What is Developmental-Behavioral Pediatrics?

What is Developmental Behavioral Pediatrics (DBP)?

Developmental-Behavioral Pediatrics (DBP) is a unique subspecialty at Children's Hospital Los Angeles that focuses on a child’s strengths and challenges within the context of the family using a bio-psycho-social perspective.

Who are DBP Pediatricians?

Developmental-behavioral pediatricians are medical doctors who are certified in pediatrics with sub-specialty training in developmental and behavioral pediatrics.  The doctors possess training and experience to consider, in their assessments and treatments, the medical and psychosocial aspects of children’s and adolescents’ developmental and behavioral problems. 

The experts understand that children’s development and behavior happen first and foremost in the context of the family. They seek to understand the family’s view of the problem and the effect of the child’s problem on the family. Developmental-behavioral pediatricians advocate for their patients with developmental and behavioral problems by working closely with schools, preschools, and other agencies involved with developmental care and education.

Developmental-behavioral pediatricians evaluate, counsel, and provide treatment for children, adolescents, and their families with a wide range of developmental and behavioral difficulties, including:

What are Developmental Disabilities?

Developmental disabilities including cerebral palsy, spina bifida, mental retardation, visual and hearing impairments:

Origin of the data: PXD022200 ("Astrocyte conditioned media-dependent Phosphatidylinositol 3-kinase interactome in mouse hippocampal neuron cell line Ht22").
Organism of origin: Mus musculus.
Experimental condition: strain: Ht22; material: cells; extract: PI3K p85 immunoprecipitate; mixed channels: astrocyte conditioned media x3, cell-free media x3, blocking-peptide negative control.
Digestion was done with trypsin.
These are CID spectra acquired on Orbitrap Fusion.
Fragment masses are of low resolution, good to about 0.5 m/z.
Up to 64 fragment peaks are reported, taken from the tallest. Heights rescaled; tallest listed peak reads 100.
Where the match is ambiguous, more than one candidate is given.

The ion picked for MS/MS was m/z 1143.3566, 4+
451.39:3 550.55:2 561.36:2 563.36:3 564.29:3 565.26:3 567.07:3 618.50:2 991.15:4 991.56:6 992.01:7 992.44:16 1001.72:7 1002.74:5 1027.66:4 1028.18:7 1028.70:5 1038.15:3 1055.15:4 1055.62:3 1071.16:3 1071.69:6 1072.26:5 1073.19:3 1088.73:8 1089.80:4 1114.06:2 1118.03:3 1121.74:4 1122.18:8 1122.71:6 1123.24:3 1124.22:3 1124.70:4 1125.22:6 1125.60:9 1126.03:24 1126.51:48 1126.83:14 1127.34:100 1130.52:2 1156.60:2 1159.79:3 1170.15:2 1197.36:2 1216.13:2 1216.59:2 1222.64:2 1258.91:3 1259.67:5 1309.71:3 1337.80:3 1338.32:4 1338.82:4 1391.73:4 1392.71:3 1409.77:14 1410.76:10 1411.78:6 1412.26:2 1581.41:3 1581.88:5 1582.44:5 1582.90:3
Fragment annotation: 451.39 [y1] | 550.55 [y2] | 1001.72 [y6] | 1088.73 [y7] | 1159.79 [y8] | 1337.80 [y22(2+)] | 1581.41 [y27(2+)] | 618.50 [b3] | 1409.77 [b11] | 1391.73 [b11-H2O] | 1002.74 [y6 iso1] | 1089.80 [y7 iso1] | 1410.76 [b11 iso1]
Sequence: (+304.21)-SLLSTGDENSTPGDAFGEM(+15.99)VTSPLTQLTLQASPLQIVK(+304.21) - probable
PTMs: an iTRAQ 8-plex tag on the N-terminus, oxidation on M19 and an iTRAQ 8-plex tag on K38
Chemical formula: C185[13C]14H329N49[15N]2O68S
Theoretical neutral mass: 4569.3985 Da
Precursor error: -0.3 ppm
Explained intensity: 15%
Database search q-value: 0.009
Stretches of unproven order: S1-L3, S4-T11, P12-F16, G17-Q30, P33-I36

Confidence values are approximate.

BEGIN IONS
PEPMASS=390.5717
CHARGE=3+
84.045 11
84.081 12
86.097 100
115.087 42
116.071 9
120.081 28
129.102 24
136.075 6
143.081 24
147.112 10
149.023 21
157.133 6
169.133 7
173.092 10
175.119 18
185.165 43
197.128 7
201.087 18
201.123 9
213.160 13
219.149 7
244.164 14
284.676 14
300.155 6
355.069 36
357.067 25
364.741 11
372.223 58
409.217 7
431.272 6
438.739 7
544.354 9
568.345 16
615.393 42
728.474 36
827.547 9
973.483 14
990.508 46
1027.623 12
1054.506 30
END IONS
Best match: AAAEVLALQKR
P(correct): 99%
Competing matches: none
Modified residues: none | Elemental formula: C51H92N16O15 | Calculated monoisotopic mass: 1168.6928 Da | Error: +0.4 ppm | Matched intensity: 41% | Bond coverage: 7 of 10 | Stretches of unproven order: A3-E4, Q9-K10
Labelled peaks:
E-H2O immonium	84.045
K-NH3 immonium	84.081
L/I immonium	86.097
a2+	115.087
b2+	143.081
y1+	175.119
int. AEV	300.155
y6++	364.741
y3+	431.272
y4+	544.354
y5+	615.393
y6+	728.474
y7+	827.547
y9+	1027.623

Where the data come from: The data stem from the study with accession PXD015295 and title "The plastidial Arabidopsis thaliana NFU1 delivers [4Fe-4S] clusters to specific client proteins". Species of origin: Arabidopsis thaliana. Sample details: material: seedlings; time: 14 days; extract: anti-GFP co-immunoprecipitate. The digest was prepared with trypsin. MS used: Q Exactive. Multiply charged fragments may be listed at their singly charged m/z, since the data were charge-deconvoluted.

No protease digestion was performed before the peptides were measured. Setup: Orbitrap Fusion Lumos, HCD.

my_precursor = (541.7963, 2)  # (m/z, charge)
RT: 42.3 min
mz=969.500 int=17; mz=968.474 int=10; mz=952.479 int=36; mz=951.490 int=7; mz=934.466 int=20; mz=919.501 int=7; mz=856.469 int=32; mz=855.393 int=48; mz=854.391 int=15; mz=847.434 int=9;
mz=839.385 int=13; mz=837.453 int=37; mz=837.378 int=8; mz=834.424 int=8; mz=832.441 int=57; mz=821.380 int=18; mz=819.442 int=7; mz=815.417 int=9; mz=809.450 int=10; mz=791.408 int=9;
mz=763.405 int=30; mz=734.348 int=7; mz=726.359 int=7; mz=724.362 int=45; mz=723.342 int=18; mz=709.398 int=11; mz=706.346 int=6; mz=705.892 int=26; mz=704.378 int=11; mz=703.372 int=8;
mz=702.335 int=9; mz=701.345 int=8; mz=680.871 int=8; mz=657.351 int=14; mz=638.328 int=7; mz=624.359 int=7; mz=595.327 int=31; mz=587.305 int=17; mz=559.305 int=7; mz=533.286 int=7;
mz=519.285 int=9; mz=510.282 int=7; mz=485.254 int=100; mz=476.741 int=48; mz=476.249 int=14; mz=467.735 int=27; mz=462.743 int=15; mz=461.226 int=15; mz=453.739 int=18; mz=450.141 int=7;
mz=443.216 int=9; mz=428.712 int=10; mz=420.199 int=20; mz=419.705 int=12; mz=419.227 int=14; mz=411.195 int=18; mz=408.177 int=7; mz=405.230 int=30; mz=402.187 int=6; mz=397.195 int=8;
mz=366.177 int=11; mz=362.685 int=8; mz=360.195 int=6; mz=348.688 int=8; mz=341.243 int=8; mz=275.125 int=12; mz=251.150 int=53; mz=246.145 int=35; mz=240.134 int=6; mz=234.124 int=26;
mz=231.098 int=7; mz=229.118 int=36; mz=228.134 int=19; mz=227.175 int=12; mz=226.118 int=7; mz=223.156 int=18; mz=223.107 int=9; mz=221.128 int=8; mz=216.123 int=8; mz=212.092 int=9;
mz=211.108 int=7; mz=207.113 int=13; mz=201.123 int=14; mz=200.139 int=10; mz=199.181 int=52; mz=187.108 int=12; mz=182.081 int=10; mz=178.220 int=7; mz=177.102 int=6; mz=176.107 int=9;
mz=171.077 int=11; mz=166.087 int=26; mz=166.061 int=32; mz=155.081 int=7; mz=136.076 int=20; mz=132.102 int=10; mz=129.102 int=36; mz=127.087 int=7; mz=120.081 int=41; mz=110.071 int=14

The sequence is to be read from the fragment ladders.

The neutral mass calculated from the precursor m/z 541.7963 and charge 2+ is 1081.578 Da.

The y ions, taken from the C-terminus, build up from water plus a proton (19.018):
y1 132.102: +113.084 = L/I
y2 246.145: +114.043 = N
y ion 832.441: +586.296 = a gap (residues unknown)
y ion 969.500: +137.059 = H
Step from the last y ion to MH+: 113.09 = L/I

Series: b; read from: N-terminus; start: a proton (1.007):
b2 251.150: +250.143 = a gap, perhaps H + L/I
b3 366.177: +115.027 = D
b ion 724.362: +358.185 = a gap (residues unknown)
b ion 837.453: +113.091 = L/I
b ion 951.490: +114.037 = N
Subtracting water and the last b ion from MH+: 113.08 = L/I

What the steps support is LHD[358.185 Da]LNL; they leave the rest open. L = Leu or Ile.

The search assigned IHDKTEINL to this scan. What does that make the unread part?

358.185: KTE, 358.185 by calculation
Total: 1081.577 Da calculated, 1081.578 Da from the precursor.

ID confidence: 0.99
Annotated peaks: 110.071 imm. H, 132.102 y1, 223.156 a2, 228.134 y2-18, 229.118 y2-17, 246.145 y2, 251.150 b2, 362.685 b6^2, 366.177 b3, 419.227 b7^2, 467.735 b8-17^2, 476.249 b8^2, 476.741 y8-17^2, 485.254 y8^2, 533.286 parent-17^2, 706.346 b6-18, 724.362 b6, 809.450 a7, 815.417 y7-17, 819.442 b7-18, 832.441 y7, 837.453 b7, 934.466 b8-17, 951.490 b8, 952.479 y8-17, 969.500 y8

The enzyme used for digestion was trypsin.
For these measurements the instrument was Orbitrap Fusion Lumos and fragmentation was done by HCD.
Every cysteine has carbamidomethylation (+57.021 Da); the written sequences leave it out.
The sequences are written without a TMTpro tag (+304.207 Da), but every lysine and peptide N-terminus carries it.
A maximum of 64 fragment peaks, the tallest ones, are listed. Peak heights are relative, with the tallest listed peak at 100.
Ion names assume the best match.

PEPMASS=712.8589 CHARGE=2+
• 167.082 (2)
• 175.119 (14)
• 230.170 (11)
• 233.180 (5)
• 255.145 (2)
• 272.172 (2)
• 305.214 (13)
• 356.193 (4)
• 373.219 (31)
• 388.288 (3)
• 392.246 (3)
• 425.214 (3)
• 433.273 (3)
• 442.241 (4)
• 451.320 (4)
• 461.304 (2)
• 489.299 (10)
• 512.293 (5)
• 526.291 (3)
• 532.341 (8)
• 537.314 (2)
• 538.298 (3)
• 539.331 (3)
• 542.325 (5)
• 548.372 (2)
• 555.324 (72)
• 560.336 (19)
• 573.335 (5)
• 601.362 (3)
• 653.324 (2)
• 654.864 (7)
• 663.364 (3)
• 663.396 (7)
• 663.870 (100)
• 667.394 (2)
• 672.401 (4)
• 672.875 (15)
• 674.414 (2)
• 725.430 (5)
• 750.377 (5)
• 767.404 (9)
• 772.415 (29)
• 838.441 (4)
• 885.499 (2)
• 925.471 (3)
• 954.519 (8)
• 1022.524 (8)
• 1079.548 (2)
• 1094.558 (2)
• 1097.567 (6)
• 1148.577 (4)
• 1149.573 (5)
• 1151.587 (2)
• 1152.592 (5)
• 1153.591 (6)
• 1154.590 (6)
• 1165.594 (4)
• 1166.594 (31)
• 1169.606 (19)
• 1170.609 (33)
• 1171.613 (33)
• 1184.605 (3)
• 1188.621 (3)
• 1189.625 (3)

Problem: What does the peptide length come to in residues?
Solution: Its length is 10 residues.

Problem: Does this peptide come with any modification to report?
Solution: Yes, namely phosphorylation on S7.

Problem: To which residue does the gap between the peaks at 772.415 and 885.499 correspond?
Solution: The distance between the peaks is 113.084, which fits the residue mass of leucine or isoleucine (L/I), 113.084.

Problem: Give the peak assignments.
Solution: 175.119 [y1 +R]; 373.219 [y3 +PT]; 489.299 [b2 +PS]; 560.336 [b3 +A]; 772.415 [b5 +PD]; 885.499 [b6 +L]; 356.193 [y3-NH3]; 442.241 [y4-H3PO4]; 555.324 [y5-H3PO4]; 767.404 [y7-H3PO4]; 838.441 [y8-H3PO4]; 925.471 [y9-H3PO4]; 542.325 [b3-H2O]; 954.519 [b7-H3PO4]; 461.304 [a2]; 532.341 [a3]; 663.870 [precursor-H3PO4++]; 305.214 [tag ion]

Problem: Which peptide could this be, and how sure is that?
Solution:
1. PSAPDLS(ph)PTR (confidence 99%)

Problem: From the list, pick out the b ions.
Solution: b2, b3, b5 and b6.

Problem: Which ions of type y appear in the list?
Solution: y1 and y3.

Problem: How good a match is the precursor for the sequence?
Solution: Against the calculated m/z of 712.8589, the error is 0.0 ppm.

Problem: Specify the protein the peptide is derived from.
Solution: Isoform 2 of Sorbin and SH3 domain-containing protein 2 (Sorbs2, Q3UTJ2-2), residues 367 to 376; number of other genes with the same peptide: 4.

• Autism spectrum disorders, including autism disorder, Asperger syndrome, Rett syndrome, childhood disintegrative disorder, and pervasive developmental disorder not otherwise specified
  • Attention and behavioral disorders including attention-deficit/hyperactivity disorder and associated conditions including oppositional-defiant behavior, conduct problems, depression, and anxiety disorders
  • Learning disorders including dyslexia, writing difficulties, math disorders, and other school-related learning problems
  • Delayed development in speech, language, motor skills, and thinking ability
  • Tics, Tourette syndrome, and other habit disorders
  • Regulatory disorders including sleep disorders, feeding problems, discipline difficulties, complicated toilet-training issues, enuresis (bedwetting), and encopresis (soiling)
  • Behavioral and developmental problems complicating the full range of pediatric chronic illnesses and disabling conditions (for example, genetic disorders, epilepsy, prematurity, diabetes, asthma, cancer)

Team Members

Often a developmental-behavioral pediatrician works collaboratively with a team of professionals. This team may include:

  • Child psychiatrist
  • Child neurologist
  • Clinical social worker
  • Educational diagnostician
  • Neurodevelopmental disabilities pediatrician
  • Nurse practitioner
  • Occupational therapist
  • Physical therapist
  • Physician’s assistant 
  • Psychologist
  • Speech-language pathologist